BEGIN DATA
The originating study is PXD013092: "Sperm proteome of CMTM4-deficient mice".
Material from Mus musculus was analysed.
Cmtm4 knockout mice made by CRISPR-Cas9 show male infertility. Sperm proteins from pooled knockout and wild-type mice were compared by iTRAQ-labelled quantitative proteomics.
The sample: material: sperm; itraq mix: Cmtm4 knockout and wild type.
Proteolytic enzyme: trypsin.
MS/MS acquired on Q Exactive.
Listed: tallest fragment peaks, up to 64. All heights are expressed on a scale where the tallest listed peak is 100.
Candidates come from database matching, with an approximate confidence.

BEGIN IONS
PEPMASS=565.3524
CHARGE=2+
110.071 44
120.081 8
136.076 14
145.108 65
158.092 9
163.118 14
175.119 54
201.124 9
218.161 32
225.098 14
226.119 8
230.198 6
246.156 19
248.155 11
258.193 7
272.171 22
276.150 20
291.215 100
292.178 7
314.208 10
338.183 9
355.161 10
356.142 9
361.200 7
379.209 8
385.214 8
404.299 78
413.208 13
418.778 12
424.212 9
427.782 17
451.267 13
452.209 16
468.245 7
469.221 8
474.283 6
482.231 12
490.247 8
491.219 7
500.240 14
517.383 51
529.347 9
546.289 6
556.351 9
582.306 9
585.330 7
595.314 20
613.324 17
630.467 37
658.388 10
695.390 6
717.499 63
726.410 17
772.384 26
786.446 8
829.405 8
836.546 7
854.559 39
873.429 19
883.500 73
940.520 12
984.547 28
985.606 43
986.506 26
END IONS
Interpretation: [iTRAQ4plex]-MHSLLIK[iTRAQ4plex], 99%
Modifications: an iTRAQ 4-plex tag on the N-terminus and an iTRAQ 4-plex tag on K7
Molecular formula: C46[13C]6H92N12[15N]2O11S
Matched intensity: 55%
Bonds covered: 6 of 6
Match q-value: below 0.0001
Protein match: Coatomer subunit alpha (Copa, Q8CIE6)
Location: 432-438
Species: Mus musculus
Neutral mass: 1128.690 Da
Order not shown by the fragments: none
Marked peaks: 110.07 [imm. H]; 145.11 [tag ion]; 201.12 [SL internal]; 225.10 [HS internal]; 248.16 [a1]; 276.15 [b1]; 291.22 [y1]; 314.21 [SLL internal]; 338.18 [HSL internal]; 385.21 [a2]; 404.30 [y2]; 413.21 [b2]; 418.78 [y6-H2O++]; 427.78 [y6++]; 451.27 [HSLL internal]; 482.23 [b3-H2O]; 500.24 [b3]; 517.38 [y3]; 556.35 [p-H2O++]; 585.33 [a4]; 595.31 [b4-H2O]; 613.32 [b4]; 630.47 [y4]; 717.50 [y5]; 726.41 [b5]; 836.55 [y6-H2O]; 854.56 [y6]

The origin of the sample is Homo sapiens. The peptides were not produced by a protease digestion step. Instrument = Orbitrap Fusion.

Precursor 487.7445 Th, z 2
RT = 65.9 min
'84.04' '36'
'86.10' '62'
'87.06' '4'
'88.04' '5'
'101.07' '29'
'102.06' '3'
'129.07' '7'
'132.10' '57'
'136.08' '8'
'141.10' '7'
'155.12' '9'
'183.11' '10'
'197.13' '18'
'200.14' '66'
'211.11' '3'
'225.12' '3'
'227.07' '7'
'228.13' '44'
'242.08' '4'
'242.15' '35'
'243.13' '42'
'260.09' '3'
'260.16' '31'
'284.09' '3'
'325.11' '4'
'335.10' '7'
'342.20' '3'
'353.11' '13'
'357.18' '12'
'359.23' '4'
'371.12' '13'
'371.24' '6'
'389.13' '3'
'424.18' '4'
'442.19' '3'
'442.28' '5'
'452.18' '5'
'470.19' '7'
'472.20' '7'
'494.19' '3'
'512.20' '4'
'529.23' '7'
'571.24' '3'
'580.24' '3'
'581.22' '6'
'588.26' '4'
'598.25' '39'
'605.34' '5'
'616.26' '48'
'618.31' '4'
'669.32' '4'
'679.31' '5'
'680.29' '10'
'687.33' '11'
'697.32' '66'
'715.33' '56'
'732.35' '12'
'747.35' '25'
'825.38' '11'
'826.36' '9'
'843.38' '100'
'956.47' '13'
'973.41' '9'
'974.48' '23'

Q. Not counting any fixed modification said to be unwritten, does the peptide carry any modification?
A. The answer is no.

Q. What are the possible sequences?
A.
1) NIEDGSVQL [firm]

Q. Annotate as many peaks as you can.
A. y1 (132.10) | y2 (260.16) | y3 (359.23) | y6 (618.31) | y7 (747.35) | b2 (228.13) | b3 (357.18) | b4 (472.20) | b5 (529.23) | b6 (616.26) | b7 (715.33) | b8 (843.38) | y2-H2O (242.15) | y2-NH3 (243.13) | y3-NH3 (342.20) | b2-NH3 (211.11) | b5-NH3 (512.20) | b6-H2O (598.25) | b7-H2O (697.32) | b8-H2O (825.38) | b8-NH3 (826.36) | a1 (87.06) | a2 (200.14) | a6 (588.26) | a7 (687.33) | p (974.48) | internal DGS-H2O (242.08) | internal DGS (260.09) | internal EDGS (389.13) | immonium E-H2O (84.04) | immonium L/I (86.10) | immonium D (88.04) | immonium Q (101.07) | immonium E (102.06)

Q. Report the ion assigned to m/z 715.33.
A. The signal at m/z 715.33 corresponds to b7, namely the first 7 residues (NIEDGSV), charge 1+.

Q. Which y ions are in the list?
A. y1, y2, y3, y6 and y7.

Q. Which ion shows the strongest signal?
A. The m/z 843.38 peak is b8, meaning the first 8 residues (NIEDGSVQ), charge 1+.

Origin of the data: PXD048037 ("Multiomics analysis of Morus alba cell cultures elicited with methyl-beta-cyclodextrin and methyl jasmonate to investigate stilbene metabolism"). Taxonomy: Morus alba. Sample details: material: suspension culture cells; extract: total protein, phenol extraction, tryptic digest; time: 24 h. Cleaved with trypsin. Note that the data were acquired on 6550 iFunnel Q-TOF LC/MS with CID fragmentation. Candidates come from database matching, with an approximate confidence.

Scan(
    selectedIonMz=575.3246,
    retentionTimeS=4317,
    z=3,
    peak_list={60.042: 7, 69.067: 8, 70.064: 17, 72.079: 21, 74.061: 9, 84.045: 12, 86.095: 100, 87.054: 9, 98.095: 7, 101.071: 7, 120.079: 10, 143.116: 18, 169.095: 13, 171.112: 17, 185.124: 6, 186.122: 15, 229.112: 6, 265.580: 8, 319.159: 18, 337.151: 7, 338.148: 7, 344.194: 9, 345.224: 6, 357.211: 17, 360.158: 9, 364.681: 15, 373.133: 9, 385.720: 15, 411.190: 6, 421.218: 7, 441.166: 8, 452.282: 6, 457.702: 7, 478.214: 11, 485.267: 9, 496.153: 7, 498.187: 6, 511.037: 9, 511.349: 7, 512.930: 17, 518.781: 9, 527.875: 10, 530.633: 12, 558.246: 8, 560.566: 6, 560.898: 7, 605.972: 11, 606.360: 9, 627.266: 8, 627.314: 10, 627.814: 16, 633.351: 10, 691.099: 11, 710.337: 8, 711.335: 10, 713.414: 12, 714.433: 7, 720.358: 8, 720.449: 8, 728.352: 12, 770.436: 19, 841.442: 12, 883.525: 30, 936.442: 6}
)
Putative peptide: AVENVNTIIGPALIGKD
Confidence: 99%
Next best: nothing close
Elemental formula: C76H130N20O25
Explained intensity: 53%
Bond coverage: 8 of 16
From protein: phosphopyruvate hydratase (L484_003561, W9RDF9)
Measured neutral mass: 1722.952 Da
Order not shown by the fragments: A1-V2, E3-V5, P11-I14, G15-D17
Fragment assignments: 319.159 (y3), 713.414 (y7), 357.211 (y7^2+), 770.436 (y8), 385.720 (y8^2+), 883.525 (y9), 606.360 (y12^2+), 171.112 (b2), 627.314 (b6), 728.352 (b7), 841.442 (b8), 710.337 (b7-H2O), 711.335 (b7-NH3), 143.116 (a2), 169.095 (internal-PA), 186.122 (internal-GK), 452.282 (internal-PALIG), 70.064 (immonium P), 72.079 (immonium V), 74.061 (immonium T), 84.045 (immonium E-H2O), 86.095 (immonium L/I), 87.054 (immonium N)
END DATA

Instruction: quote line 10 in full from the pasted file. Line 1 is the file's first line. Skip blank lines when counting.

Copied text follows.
PEPMASS=565.3524